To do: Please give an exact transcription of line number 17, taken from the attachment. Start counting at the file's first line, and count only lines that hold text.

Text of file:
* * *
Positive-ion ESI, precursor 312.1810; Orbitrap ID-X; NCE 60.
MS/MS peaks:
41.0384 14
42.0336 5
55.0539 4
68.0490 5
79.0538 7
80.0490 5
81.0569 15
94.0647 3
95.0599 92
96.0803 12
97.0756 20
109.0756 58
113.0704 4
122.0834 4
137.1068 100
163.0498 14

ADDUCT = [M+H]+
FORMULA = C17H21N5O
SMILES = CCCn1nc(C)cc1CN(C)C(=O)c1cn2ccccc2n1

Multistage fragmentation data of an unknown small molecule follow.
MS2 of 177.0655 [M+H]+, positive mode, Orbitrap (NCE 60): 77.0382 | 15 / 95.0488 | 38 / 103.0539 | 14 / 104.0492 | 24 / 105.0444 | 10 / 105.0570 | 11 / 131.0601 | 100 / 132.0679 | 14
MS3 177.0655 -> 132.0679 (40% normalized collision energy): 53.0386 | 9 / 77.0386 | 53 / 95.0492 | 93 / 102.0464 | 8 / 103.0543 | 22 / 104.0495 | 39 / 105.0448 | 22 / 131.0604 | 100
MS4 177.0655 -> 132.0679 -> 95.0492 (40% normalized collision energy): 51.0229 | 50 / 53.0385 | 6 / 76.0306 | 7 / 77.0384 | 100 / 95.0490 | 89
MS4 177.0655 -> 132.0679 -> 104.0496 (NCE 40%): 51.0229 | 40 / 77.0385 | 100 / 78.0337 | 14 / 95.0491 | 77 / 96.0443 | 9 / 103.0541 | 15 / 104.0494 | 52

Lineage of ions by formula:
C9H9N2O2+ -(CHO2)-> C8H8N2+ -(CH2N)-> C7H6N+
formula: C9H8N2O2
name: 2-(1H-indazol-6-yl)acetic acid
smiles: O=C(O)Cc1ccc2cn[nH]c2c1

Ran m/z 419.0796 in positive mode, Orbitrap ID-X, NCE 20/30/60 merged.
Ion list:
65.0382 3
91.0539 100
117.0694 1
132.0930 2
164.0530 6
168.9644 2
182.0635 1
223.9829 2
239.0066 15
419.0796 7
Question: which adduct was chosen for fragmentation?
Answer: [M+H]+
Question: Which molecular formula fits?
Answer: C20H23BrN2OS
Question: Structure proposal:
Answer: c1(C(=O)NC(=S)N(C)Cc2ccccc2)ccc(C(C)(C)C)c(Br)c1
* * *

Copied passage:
137.1068 100